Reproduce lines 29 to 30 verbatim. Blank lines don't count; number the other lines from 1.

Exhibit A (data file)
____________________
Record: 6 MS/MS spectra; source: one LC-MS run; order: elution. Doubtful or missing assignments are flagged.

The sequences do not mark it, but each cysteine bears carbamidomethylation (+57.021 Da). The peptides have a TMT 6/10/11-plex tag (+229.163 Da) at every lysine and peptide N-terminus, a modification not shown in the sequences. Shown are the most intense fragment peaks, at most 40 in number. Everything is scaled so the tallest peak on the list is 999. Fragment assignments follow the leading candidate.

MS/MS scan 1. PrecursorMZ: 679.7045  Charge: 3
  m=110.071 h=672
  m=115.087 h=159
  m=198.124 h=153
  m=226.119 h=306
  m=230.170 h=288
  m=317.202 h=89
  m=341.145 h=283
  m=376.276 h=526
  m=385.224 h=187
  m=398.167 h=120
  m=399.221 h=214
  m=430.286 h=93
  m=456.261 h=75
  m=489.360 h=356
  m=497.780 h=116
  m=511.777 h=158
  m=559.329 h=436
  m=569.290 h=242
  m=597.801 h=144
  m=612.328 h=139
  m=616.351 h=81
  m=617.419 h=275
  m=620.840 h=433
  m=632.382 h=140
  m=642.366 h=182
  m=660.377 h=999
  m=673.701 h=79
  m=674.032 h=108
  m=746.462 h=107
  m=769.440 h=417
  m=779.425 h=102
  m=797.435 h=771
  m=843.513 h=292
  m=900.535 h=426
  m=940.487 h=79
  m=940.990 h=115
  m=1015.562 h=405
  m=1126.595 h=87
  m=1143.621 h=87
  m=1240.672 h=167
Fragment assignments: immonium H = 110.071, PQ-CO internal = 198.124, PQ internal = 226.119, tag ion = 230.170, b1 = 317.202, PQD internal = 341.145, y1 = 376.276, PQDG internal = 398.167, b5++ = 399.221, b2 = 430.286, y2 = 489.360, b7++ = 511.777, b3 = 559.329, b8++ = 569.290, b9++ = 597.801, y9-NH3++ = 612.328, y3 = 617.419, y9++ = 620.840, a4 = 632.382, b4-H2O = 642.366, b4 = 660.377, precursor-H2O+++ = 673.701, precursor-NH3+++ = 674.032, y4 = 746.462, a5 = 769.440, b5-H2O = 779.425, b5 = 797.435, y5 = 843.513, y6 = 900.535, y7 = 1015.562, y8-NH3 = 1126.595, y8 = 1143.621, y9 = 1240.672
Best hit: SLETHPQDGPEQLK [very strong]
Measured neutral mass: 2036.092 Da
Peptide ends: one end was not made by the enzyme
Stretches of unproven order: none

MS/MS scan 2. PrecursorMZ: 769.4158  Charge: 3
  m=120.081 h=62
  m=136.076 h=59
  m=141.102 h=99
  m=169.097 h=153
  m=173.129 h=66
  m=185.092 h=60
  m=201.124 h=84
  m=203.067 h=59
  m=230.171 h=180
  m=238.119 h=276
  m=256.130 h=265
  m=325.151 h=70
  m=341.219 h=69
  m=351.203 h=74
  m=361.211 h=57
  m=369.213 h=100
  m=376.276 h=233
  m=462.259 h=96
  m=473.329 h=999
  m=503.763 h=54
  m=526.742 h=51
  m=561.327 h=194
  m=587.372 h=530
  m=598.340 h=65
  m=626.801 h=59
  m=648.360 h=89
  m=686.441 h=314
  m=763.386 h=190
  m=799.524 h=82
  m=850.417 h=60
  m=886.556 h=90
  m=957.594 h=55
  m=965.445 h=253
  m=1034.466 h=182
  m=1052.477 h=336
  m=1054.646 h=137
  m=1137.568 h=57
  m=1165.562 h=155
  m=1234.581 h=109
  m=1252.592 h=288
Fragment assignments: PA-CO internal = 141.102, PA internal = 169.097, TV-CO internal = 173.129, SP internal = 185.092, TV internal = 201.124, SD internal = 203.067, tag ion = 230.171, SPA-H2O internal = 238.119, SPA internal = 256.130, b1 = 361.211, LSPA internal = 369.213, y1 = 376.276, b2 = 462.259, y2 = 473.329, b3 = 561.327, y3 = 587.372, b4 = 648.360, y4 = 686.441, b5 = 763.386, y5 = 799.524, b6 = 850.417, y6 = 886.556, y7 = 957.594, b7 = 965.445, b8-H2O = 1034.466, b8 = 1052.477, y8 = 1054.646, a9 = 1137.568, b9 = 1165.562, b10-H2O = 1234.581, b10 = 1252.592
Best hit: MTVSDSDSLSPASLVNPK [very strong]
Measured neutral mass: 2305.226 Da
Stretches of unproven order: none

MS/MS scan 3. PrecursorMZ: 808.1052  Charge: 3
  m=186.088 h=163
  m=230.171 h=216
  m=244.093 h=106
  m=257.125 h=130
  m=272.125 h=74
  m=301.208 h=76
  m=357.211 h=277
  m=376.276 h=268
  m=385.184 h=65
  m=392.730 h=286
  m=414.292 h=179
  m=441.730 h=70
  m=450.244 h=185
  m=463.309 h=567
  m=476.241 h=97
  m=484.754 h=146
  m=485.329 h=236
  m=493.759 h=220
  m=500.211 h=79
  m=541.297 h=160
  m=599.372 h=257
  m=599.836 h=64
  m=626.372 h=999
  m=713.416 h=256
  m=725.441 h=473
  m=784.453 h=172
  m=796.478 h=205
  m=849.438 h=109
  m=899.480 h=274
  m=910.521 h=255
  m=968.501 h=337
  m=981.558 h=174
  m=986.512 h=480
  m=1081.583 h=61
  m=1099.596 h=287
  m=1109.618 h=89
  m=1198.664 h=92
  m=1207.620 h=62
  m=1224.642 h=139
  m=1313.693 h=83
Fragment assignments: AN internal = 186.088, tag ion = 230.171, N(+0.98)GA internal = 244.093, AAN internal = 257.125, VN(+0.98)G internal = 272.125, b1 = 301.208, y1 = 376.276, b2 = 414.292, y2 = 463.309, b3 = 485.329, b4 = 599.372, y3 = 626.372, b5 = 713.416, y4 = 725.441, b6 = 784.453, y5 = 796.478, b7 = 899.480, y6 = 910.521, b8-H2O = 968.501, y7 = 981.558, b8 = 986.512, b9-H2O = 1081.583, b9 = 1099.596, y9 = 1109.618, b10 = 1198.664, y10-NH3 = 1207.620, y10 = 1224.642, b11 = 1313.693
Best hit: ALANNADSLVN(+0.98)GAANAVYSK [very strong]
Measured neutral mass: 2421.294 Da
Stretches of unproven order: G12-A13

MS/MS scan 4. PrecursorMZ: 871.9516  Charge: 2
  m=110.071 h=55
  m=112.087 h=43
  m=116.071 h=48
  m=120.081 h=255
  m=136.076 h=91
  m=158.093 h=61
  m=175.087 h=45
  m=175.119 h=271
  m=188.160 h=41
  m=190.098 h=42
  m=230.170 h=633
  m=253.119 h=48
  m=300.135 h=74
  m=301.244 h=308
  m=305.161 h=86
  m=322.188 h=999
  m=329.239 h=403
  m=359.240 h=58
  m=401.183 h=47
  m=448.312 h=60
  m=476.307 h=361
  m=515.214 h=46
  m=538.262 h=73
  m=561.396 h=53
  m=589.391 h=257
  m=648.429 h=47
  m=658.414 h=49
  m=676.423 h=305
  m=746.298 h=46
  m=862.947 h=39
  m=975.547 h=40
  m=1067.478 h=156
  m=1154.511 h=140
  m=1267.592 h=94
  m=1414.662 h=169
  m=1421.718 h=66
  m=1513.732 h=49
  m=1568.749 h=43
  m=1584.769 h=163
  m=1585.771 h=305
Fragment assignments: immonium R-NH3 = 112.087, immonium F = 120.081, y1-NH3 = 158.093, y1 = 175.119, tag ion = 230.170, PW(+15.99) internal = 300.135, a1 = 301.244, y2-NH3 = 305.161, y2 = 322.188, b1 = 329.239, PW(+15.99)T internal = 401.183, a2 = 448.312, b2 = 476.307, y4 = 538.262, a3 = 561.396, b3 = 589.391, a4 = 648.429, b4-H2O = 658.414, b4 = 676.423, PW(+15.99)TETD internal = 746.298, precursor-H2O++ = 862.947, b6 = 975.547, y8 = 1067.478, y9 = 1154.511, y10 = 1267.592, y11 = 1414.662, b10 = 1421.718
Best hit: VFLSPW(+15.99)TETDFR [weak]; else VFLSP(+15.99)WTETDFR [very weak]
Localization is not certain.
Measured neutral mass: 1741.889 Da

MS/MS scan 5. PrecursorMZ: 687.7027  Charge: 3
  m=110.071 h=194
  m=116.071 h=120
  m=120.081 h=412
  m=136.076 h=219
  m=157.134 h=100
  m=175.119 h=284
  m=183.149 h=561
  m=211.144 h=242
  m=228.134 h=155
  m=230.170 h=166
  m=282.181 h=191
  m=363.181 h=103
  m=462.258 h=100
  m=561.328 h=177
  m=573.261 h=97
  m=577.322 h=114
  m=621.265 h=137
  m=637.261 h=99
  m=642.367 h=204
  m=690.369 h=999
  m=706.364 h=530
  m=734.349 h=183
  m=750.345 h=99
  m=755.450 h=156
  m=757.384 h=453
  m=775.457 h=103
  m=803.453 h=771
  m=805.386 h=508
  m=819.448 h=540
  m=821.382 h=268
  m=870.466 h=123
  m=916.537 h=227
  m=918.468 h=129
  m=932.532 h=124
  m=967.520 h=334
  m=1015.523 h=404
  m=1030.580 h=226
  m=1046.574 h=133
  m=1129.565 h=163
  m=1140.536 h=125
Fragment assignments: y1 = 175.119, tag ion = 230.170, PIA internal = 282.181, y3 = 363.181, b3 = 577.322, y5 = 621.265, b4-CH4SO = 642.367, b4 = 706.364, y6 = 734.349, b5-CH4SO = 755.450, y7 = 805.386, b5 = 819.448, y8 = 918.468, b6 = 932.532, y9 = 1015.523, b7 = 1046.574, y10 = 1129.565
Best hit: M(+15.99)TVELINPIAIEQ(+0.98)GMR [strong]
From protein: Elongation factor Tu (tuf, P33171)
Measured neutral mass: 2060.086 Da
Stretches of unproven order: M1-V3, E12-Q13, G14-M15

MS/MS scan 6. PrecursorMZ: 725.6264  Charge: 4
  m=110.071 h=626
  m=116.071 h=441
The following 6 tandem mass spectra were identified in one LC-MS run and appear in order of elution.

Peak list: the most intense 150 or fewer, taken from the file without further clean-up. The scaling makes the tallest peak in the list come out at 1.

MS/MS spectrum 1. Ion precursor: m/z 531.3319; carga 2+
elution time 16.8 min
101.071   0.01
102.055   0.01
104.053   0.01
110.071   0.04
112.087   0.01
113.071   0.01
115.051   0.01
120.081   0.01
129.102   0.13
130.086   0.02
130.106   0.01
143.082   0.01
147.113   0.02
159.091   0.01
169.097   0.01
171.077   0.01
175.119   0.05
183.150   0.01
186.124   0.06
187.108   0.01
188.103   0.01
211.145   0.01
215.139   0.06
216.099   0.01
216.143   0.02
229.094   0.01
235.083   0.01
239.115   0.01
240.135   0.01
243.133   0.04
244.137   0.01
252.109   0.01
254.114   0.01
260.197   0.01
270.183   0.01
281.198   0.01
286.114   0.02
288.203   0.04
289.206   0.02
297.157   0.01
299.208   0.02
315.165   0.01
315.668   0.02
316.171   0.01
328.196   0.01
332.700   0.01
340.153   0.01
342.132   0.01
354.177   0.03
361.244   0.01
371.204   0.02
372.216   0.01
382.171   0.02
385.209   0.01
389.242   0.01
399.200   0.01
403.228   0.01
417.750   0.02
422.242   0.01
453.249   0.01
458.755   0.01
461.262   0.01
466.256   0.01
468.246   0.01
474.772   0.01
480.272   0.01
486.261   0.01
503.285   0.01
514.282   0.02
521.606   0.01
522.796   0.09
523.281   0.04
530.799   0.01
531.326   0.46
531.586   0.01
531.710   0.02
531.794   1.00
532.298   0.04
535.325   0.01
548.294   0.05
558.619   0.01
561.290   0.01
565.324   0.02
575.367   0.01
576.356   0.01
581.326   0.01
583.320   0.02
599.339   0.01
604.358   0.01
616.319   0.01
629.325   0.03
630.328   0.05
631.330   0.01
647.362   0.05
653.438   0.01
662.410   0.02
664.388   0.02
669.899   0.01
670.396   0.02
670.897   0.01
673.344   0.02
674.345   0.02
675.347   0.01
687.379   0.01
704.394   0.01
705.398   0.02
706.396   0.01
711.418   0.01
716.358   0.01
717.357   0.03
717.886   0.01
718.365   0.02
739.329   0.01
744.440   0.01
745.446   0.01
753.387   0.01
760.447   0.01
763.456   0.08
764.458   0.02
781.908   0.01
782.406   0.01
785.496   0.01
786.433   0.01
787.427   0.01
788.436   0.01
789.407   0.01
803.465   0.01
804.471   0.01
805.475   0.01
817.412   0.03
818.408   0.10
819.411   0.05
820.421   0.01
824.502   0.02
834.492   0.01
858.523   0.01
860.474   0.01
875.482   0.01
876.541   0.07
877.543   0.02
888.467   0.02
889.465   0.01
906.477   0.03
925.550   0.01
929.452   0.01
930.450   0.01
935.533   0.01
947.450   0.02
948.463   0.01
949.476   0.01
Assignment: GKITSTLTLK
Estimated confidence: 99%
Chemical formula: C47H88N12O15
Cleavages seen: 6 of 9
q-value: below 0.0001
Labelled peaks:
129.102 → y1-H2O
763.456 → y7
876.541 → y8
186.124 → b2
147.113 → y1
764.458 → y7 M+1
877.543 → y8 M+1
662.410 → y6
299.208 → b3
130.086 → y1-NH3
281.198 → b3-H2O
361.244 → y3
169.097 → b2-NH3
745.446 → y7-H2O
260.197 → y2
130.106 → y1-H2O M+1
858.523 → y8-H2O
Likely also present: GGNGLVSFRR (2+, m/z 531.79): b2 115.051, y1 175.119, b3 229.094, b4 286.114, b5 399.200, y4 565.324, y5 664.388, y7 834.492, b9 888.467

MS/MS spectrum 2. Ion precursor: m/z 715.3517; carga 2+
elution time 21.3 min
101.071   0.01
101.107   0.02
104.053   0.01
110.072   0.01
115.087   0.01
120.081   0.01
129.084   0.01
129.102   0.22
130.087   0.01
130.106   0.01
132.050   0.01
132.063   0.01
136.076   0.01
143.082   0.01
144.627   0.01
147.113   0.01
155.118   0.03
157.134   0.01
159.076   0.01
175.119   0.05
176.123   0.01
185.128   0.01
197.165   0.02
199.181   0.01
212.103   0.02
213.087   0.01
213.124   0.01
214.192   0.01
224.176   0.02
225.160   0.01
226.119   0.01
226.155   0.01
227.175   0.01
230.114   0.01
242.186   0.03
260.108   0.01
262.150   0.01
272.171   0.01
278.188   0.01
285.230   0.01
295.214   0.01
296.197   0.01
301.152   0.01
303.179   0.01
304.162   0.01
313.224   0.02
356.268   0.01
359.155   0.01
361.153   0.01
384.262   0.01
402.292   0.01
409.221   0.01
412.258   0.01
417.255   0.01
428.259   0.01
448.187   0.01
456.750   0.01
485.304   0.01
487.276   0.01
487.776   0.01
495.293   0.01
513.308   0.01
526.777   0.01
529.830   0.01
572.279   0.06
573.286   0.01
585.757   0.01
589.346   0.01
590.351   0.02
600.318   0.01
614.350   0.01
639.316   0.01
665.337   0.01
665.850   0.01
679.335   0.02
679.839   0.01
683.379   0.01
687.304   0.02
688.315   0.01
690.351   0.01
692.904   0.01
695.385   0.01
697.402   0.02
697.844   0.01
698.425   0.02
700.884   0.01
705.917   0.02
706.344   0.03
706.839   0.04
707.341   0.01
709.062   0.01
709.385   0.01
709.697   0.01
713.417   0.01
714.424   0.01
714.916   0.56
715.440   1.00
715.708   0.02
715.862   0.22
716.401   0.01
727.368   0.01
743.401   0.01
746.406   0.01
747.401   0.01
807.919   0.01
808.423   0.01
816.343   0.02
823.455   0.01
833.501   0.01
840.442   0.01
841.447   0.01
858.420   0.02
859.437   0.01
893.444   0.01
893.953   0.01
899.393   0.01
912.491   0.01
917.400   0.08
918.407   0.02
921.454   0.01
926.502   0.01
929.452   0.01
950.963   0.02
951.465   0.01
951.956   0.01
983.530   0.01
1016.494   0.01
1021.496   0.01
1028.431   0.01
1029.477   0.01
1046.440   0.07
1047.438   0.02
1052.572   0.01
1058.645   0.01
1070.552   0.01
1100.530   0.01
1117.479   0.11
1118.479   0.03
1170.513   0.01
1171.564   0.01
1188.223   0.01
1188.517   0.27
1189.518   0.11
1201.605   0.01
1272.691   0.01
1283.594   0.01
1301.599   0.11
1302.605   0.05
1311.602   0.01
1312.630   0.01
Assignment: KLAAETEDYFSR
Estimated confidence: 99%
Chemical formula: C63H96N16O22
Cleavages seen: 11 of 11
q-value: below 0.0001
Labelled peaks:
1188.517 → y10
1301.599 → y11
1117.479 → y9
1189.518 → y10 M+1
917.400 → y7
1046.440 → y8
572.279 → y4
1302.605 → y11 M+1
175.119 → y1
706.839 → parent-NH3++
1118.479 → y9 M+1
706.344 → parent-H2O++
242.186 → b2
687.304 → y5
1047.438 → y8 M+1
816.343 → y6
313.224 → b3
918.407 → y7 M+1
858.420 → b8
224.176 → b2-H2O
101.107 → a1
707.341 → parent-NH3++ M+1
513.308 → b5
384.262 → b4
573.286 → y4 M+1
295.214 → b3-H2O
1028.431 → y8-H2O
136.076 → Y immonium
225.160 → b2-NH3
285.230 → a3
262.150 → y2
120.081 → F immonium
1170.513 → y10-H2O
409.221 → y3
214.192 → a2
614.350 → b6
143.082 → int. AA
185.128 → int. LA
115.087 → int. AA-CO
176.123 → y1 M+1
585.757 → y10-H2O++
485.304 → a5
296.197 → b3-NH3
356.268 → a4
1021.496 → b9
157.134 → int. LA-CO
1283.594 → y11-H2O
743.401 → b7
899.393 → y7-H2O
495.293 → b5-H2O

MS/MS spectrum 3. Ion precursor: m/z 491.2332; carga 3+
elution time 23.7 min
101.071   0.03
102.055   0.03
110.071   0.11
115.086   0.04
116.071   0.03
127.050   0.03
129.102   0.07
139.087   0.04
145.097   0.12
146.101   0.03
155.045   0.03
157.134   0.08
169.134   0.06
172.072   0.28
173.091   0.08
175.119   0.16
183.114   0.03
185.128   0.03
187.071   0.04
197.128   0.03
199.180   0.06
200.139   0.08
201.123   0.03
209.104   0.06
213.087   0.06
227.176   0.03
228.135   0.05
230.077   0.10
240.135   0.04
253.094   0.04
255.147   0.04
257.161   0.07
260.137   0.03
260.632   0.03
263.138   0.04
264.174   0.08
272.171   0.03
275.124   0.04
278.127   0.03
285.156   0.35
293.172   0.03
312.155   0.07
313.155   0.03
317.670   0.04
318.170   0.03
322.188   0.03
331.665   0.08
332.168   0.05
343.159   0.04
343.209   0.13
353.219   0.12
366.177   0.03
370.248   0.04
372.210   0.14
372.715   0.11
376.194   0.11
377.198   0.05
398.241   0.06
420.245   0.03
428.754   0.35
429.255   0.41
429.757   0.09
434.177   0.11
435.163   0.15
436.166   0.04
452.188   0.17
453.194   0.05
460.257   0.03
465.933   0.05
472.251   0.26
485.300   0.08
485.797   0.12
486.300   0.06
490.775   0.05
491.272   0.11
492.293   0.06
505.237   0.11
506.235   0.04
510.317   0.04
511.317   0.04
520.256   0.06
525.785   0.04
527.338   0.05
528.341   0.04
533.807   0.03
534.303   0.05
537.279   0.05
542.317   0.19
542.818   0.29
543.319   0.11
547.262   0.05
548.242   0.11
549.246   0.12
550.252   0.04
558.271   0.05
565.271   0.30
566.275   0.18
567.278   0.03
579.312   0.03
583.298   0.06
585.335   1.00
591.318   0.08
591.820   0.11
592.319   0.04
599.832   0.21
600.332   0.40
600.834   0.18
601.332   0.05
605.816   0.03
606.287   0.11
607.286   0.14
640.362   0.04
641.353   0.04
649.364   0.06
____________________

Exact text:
  m=660.377 h=999
  m=673.701 h=79